The chart below shows a perfect picture of your CAC payback model. All starts from spending your customer acquisition money that puts you deep into a red zone of loss. As your customer starts paying for a subscription, you slowly move towards a CAC payback point where you get your money back. That’s where you reach a 1:1 ratio. After, you build up your profit until your customer decides to churn (which is hopefully never).
If everything goes as in the picture, your business model is sustainable. You spend on acquisition less than you earn, and have enough resources to drive the startup’s growth. But things don’t always play out quite as you had intended.
When cost per customer acquisition gets out of control
A textbook case of broken LTV/CAC ratio presents Pets.com, a dotcom enterprise whose downfall was as magnificent as its rise.
Back in 1996, Pers.com was the first marketplace to push pet brands online. Realizing that their business model is operationally cheaper compared to their offline competitors, the company bloated its marketing budgets out of all proportion. Suffice to say, they spent $1.2 million on a SuperBowl ad.
Pets.com burned more cash than they were bringing in with every new customer acquired, and scaling the startup further was making it even worse. Pet.com shut down after they lost $300 Million of investor money. Not exactly what you’re hoping for when starting a business.
No need to go far for similar stories from the world of SaaS. Take Slack, which entered Silicon Valley's hall of fame as the fastest growing business app, and ended up staggering under $91 million of losses and selling itself.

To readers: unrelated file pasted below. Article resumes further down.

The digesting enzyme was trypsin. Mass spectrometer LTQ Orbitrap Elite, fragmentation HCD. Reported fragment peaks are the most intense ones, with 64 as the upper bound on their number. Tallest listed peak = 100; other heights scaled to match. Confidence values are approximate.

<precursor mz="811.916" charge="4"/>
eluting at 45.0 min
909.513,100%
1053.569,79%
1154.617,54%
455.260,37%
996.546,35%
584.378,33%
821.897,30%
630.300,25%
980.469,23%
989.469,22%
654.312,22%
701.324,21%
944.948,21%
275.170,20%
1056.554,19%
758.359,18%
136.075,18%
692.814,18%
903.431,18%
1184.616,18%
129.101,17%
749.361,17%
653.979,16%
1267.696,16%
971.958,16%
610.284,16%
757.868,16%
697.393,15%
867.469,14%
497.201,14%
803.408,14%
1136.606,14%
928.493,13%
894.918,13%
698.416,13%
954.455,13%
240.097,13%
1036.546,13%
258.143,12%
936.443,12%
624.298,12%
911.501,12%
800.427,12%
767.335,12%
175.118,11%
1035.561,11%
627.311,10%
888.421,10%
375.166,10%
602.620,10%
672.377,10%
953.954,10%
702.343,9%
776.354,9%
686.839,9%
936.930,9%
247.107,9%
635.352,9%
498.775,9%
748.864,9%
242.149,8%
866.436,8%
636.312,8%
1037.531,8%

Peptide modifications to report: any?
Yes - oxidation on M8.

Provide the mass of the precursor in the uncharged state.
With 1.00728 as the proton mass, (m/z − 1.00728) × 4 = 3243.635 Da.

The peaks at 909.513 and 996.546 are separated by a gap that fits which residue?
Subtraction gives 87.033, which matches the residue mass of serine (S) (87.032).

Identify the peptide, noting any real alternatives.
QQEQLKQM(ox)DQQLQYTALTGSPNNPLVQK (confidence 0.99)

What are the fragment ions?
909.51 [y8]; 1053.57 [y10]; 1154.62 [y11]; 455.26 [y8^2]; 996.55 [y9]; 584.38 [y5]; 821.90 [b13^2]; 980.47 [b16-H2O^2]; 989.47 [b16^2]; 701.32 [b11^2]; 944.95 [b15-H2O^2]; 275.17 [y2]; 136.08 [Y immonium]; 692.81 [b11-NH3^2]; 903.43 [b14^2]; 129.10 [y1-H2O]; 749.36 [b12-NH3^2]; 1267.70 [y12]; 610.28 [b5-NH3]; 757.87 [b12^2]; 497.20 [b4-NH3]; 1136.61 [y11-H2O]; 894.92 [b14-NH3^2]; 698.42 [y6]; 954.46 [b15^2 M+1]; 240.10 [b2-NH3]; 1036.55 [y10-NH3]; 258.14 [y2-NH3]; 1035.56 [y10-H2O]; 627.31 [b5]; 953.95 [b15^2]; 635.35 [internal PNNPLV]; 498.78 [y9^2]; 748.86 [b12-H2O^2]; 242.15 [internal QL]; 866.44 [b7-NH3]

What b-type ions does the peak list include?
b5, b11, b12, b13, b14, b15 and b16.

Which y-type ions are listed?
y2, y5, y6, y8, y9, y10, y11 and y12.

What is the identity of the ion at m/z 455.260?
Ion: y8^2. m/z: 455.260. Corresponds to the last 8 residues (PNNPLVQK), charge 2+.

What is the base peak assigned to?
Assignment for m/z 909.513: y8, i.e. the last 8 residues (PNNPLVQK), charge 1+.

Looks like Slack and Pets.com didn't do some math right.
Doing some math: how to calculate customer acquisition cost
The cost of acquiring a customer is the sum of all marketing and sales expenses over a given period divided by the number of new customers added during that same period.
The customer acquisition cost formula looks like the simplest formula ever. Divide your $500 budget for search ads on your 10 new users, and that's it — $50 for an acquisition. However, there’s still plenty of room for misunderstanding. Like, what is included in customer acquisition costs? And do your freemium users belong to acquired customers?
Patrick Campbell indicates four most common mistakes in how is customer acquisition cost calculated:
- Counting paid advertising as your only acquisition expense;
- Forgetting to include indirect costs, such as subscription for tools, services and software;
- Missing the salaries of all acquisition-related personnel;
- Considering non-paying freemium users as acquired customers — you should count only paying customers.
Any of those mistakes may dramatically affect your LTV/CAC ratio, as shown in the chart below.
Now when we know how to calculate CAC, let’s learn how to define LTV so that we can compare the two metrics.
LTV means the average amount that you expect to earn per customer over their entire lifetime. To calculate it, you need to multiply the sum you’re charging per user in a given month by the average customer lifetime.
Let’s say one user brings $20 per month, and you know that they stay with you for, let’s say, 5 months on average. Using the formula below we can figure out that the lifetime value of one user is $100.